On September 8, 2016, the Investor Rights Clinic (“IRC”) submitted a comment letter to the Securities and Exchange Commission (“SEC”) to share its opinion regarding a proposed change to FINRA Rule 2232. The proposed rule change would require broker-dealers to disclose mark-up and/or mark-down pricing information on retail customer confirmations for certain fixed-income securities when that broker-dealer executes the customer’s order using its proprietary account and then executes an offsetting sale or purchase in the same trading day.
When customers buy or sell certain fixed-income securities, such as bonds, brokerage firms sometimes buy or sell the security from their own proprietary account and charge the customer a mark-up or a mark-down. A mark-up occurs when a broker-dealer sells a customer a fixed-income security at a price above the prevailing market price. A mark-down occurs when a broker-dealer buys a fixed-income security from a customer below the prevailing market price. Broker-dealers can then either purchase additional securities to cover what it has sold out of its proprietary account or sell the securities it bought from customers out of its proprietary account and pocket the mark-up or mark-down difference from the prevailing market price.
The IRC supports the proposed rule change because the new disclosure requirements would help many of the IRC’s clients who are retired or near retirement age and look to fixed-income securities to meet their investment goals and objectives. Many investors are unaware that the actual market price of the security may be different than the amount they pay or receive. This lack of information has led to some customers paying more for trades in fixed-income securities than other similar customer trades. The proposed rule change would protect the interests of those who need that protection the most – the less sophisticated investors who invest in fixed-income securities but may not have the level of trading expertise required to investigate undisclosed mark-up or mark-down pricing schemes. Theoretically, investors could use a sophisticated trade statistics database such as the Trade Reporting and Compliance Engine (“TRACE”). However, this platform requires a level of trading knowledge far beyond that of the average retail investor. The IRC believes average retail investors should not be at a disadvantage solely because they cannot utilize a complex online database such as TRACE.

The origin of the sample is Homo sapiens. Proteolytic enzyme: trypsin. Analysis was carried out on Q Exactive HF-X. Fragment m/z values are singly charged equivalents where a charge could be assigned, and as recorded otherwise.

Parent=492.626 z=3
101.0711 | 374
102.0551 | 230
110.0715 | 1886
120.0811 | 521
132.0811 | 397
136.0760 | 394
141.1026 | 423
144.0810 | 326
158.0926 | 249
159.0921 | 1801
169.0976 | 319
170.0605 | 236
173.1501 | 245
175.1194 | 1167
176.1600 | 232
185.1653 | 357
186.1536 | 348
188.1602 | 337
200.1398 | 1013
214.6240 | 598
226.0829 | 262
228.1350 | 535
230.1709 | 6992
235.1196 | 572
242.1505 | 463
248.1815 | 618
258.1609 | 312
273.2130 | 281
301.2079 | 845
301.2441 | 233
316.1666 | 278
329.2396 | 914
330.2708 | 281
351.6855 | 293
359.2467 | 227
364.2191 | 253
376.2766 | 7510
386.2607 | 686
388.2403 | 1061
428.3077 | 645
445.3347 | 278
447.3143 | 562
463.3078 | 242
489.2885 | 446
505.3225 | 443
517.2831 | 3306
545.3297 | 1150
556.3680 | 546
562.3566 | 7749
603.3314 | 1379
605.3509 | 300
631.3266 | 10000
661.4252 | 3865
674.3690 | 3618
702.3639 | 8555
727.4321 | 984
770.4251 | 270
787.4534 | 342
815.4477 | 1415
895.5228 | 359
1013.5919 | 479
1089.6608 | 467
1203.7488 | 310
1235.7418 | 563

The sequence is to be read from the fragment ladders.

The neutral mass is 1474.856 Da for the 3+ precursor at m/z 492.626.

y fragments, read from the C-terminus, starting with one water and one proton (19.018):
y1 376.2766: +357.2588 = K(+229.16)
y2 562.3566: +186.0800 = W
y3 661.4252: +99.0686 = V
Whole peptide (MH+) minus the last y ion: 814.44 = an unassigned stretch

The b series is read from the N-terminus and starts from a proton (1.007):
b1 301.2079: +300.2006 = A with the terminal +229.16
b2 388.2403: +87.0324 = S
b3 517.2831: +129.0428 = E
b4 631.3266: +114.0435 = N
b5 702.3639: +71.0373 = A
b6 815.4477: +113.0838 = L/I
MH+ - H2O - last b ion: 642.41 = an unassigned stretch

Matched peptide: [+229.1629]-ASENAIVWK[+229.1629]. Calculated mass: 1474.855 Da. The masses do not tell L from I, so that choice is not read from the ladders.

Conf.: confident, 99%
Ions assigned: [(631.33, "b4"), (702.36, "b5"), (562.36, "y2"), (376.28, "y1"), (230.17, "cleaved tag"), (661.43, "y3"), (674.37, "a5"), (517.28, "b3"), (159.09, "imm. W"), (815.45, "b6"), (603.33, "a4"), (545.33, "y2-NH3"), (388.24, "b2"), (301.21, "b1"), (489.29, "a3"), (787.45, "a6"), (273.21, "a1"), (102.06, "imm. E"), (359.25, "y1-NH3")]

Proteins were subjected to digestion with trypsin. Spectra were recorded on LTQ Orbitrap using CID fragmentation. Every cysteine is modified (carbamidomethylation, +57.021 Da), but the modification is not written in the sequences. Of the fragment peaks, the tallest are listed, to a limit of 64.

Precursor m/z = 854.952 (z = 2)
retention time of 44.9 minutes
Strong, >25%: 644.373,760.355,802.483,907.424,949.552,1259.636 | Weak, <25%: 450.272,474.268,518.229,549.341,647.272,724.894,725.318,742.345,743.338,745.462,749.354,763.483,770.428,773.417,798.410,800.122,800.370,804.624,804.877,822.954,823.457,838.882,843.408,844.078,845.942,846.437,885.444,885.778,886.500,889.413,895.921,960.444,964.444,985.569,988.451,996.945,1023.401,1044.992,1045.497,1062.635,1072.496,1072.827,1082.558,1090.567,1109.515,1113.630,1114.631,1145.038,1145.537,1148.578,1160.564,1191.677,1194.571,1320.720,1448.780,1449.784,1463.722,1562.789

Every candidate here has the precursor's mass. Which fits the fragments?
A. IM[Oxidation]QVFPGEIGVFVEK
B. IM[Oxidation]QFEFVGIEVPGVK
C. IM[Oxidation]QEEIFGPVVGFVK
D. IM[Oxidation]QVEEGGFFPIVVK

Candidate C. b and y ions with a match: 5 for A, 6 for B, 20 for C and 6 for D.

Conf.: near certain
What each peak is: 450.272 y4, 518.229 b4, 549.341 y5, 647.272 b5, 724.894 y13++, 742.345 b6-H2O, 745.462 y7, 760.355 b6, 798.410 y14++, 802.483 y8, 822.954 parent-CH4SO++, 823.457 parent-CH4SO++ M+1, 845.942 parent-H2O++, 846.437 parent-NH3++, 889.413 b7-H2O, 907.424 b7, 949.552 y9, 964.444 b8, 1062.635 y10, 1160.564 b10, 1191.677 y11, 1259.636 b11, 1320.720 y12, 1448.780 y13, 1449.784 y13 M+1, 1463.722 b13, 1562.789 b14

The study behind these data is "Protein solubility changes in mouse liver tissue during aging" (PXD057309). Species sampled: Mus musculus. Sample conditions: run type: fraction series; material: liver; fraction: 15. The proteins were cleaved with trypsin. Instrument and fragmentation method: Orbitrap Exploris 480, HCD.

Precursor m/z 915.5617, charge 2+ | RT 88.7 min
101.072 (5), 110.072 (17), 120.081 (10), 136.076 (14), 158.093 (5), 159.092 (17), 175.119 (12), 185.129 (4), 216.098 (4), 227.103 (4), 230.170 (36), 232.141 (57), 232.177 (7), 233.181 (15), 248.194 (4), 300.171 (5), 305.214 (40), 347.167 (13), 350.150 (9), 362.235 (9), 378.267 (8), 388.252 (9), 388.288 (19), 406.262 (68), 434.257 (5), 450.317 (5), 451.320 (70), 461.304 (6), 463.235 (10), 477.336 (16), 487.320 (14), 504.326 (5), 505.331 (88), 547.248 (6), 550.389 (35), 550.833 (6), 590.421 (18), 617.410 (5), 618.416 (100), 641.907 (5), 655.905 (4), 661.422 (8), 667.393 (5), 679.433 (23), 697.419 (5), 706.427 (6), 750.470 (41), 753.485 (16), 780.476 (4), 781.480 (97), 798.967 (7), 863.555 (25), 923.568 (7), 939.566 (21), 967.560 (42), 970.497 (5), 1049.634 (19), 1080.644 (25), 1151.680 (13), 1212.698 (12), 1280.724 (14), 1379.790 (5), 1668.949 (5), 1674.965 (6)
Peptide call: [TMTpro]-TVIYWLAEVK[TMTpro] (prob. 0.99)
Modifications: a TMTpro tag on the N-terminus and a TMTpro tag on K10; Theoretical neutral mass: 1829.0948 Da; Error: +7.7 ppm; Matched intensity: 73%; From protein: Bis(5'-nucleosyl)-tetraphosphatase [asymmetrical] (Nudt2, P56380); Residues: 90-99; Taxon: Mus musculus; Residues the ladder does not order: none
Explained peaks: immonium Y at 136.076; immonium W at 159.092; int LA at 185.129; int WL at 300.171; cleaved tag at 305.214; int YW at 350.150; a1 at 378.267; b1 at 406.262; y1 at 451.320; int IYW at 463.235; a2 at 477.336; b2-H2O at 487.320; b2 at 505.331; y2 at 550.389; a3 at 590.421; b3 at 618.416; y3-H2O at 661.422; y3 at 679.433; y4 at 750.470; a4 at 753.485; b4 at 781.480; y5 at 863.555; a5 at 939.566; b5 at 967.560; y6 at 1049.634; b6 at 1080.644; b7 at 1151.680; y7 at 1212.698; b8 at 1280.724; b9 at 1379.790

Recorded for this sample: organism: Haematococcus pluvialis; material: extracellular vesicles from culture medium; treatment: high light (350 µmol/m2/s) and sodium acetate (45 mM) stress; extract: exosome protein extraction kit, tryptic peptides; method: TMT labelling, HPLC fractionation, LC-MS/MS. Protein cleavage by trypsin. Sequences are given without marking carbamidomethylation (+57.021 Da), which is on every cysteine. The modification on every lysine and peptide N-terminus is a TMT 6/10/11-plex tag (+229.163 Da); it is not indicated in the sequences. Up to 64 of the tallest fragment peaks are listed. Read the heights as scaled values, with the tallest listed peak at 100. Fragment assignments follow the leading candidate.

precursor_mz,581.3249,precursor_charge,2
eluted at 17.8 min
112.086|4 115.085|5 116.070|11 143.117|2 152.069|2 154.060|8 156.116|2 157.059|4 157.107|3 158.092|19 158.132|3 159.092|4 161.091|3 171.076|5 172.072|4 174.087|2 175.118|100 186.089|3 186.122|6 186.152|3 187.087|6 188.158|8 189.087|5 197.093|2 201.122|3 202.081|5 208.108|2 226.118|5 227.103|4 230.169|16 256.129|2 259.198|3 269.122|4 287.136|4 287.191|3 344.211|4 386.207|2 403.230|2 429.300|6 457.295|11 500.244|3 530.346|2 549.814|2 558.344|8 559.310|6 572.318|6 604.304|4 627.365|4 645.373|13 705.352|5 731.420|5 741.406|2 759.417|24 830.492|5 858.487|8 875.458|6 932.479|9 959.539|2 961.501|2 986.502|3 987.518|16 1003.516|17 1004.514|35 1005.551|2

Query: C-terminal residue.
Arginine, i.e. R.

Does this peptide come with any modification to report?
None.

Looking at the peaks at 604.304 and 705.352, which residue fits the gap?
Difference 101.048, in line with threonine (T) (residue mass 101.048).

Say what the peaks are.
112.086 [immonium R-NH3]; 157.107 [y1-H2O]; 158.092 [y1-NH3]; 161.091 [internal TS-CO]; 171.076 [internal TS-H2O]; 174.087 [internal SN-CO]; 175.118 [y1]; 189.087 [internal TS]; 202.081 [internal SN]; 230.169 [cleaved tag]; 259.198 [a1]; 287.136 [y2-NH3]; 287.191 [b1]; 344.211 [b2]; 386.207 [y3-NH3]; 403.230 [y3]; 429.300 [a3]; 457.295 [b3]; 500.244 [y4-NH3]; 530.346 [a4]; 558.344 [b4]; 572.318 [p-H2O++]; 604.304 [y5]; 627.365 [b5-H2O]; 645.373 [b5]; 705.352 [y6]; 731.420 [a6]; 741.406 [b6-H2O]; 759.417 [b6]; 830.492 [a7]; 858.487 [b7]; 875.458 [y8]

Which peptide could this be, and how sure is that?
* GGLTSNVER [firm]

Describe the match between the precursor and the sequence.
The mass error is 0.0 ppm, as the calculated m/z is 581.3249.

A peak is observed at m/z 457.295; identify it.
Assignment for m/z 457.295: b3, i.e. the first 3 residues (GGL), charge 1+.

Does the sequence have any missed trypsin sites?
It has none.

Requiring firms to disclose the true cost of fixed-income securities transactions will further the objectives of the SEC because this rule change would protect the average retail investor from being adversely affected in these types of trades. Furthermore, consumers would be armed with the knowledge needed to select broker-dealers whose services will not impose undue costs on investors.